With growing numbers of Ukrainian refugees fleeing their home country, Sophie Buchaillard recalls the complexities, misconceptions and life-long challenges presented by her own position as a migrant in Wales.
The radio is reporting on the lack of progress faced by thousands of Ukrainian mothers and children seeking refuge in the UK. In our kitchen in Penarth, my eleven-year-old son is eating his breakfast cereal in silence. “How do you think you’d feel about being forced to leave your home like that?” I ask him. He looks up from his bowl and stares at the wall for a moment. “Very sad. I’d be very sad to leave everything and everyone I know behind,” he replies. I nod. “Of course,” he adds, “It would be easy for you.” A little taken aback, I ask him what he means. “Well, moving is easy for you. You’ve done it so many times.”
My son’s statement makes me feel uneasy. I realise that what he is considering is the trajectory those families are making from a place of danger that until recently contained the small routines of life. That is after all what the radio is reporting on. To him, the challenge is the journey, traversing Europe, the uncertainty of where they might land. In his mind, once those mothers and children arrive in the UK, all will be well. They will be like we are, a mother and child eating breakfast. Moving is easy for you. Through his statement, I fear maybe I made a mistake. I gave the impression that migration is a vague story arc. I silenced all the steps in between.
The migration story I told my son is banal, so understated in fact I probably never named it as such. I spoke of movement: a simple transfer from one city to another, Paris to Cardiff, as people relocate from Manchester to work. I spoke of opportunity: a bonus post-graduation-year-abroad with a nameless boyfriend. It amused him to hear that, a student in my twenties, I had never even heard of Wales. I was being led, on an organised trip designed to provide a flavour of exoticism, a sort of extended visit, to bolster an otherwise blank CV. A way to delay adulthood I admit. I told him that it was the era of free-movement, a given my generation couldn’t imagine would become a dot on history’s unravelling timeline. He knows I came from Paris, via Bordeaux, and a bunch of other places. That I came to a morsel of land, west of the British Isles, a place like any other.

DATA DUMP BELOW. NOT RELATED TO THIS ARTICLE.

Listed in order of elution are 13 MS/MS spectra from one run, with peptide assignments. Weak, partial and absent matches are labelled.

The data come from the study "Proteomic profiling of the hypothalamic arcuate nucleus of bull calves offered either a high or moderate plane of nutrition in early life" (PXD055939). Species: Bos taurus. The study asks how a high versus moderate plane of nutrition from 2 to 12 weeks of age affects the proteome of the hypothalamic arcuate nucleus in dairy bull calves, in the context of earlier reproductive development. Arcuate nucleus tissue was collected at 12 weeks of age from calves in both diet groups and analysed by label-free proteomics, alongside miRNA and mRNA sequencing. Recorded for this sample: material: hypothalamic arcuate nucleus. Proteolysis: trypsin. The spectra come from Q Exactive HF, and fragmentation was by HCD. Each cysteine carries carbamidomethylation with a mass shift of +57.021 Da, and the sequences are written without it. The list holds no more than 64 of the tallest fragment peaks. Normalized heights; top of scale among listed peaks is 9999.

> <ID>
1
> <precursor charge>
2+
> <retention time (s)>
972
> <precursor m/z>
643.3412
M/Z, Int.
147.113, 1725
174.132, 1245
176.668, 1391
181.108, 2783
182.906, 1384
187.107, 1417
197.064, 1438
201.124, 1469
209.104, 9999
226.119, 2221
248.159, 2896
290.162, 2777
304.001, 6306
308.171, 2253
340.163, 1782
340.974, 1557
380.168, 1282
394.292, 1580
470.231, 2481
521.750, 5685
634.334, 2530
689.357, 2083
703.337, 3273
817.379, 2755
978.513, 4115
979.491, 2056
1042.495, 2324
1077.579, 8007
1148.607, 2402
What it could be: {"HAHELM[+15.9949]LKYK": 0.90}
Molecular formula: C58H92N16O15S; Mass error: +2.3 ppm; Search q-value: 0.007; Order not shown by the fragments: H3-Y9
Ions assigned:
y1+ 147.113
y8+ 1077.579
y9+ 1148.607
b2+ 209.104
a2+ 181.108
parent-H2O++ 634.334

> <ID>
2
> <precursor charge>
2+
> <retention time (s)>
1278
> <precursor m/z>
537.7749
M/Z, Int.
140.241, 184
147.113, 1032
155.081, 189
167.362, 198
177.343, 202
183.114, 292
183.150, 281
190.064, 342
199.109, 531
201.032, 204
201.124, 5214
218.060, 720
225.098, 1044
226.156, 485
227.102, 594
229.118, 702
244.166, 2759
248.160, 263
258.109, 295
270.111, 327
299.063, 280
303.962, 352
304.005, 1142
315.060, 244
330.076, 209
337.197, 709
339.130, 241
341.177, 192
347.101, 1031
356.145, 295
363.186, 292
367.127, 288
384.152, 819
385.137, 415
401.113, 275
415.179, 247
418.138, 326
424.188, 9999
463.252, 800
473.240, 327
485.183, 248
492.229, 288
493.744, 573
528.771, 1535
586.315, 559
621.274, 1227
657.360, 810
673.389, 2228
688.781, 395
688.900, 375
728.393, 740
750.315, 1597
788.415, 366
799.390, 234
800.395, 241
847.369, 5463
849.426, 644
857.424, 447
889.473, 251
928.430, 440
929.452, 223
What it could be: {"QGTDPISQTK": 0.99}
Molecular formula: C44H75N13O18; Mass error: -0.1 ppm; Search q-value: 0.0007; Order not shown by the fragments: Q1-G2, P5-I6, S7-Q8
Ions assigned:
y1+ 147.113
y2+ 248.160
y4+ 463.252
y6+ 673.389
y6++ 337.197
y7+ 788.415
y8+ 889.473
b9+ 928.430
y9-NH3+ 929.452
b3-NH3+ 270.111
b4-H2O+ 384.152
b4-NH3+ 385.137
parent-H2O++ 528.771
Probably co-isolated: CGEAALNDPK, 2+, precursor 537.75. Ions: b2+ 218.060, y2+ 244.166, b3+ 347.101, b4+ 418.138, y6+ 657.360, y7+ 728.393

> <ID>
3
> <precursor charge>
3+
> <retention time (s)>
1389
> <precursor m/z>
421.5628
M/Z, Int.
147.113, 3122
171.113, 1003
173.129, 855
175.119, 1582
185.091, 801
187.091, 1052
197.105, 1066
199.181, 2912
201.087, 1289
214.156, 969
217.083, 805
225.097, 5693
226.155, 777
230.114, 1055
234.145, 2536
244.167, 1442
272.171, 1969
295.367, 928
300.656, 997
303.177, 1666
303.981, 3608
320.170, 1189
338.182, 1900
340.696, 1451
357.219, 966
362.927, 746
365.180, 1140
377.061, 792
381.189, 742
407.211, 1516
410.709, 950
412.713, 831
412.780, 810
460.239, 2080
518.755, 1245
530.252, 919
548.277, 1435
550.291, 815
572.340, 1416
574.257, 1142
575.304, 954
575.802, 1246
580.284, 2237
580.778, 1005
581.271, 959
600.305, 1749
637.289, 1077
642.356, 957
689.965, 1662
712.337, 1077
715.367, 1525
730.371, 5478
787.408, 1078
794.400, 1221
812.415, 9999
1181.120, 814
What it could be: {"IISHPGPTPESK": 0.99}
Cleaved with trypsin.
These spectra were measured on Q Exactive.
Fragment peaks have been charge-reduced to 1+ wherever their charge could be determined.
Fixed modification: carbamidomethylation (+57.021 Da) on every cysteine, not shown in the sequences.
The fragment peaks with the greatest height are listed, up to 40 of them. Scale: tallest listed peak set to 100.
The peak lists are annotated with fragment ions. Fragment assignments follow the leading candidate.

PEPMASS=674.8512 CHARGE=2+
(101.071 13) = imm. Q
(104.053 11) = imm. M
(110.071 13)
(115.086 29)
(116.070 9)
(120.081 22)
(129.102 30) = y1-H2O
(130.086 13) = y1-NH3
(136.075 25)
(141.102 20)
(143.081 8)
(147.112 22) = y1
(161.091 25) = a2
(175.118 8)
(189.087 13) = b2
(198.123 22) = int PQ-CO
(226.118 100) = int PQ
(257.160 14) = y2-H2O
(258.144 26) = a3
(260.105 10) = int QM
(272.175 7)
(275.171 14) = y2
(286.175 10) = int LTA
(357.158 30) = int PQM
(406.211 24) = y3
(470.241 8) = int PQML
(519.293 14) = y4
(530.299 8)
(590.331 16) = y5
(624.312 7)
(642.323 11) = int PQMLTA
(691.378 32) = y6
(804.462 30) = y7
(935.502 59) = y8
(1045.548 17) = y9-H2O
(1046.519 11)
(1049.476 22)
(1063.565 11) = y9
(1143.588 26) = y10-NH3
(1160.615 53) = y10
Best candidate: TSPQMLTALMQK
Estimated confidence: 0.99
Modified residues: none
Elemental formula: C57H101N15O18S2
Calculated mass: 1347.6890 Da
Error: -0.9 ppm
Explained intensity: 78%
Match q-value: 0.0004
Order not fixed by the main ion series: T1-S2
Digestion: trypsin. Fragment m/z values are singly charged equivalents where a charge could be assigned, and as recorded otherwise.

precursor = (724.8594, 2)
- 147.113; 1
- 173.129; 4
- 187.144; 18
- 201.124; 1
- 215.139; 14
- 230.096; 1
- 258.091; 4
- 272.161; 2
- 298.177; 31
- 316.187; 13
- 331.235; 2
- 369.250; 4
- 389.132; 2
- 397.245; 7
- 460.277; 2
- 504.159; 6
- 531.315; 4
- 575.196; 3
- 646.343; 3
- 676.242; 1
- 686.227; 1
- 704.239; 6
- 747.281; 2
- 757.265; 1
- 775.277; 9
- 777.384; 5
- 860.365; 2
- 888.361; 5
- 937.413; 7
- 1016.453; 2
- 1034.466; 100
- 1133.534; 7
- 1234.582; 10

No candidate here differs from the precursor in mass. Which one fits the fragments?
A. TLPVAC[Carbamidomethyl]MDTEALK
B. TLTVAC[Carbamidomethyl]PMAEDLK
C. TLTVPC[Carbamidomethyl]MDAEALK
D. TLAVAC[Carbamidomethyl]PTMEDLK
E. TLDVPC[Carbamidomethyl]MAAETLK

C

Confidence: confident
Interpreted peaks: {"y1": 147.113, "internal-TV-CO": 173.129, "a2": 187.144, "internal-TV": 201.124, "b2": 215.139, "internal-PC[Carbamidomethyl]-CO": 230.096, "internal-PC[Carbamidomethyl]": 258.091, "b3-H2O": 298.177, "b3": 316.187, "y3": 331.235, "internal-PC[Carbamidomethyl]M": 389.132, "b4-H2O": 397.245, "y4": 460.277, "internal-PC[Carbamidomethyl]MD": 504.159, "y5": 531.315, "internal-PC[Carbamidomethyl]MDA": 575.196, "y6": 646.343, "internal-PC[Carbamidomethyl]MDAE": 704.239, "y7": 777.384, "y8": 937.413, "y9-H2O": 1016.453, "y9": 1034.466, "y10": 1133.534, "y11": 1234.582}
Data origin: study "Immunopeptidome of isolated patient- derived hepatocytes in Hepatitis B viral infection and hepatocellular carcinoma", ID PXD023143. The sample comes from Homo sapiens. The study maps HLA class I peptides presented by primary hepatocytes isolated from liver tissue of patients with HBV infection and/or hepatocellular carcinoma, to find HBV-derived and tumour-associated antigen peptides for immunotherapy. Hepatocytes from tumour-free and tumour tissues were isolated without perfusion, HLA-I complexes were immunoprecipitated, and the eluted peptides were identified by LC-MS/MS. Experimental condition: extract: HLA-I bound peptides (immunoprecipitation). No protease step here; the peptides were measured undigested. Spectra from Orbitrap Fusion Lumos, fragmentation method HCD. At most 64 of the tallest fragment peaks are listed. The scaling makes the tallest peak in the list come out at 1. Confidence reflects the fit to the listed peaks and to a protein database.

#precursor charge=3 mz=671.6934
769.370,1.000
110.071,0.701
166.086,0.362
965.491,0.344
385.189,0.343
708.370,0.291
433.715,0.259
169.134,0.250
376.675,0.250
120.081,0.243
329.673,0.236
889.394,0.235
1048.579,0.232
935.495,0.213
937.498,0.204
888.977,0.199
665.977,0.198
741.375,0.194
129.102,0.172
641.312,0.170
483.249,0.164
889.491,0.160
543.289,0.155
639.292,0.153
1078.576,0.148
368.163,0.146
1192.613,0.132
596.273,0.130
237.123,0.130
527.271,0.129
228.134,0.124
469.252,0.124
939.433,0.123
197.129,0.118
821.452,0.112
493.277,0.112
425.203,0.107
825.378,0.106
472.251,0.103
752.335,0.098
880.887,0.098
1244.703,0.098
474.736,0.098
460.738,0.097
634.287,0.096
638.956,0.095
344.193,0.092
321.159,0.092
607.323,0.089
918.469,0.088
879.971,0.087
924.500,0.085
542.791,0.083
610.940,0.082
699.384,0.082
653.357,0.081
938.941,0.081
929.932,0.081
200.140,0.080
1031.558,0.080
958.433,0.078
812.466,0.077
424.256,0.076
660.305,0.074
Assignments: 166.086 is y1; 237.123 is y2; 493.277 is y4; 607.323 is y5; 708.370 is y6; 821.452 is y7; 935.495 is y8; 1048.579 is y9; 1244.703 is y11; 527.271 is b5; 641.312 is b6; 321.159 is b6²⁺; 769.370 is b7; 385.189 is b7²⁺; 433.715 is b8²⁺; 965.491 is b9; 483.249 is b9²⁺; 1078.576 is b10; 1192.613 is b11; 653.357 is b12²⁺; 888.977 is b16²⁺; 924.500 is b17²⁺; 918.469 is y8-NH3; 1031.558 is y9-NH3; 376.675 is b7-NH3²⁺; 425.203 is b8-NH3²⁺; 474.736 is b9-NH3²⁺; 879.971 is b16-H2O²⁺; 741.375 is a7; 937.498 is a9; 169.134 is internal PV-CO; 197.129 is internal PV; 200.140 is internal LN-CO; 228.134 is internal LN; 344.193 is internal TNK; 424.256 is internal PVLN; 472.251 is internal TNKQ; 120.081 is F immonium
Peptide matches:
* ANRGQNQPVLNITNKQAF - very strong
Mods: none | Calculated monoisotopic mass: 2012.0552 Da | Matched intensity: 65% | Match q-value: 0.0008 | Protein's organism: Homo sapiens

My son never asks why I didn’t return. To him, it is obvious that my life is here, with him. And it is true that after his birth in 2010, his little hands and feet acted like so many tethers, anchoring me to South Wales. But before that? What was it? Work opportunities? Love? A chance to play-act a travel adventure. I was young, unattached, carefree. Nothing to stop me.
Those are the stories you spin. The versions you tell people when they ask. And people often do. What you don’t tell is that moving is a push, brought on by external circumstances; a reaction to the ghosts we leave behind, disguised as free will. Moving is a lie, a euphemism I continue to use to describe a journey, to pretend my position is fluid. The word, migration, too heavy with baggage. You don’t speak of the assessment meeting to gain National Insurance. Of the way the administrative officer addressed you in that tiny grey room, of his innuendos, his wandering hands. You gloss over what happened after the student year, when your residency status excluded you from accessing state support, when you lost your job, your house, when you slept on a park bench for six months. You silence the confusion you felt, and continue to feel, faced with a myriad of things for which you lack the proper context, reminded you are an outsider, over and over again. You smother the fury you felt when, confronting the midwife who had carried out tests you’d declined, her defence was that ‘you foreigners don’t know what’s best for your babies’. You hide the sadness, when your son refuses to learn French, as if it was you whom he rejected. You repress the sense of injustice, when taking the absurd Citizenship Test after twenty years in the UK, the guidebook diligently reminds you that to be a good migrant you ought to take the rubbish out on the correct day and smile at your neighbours.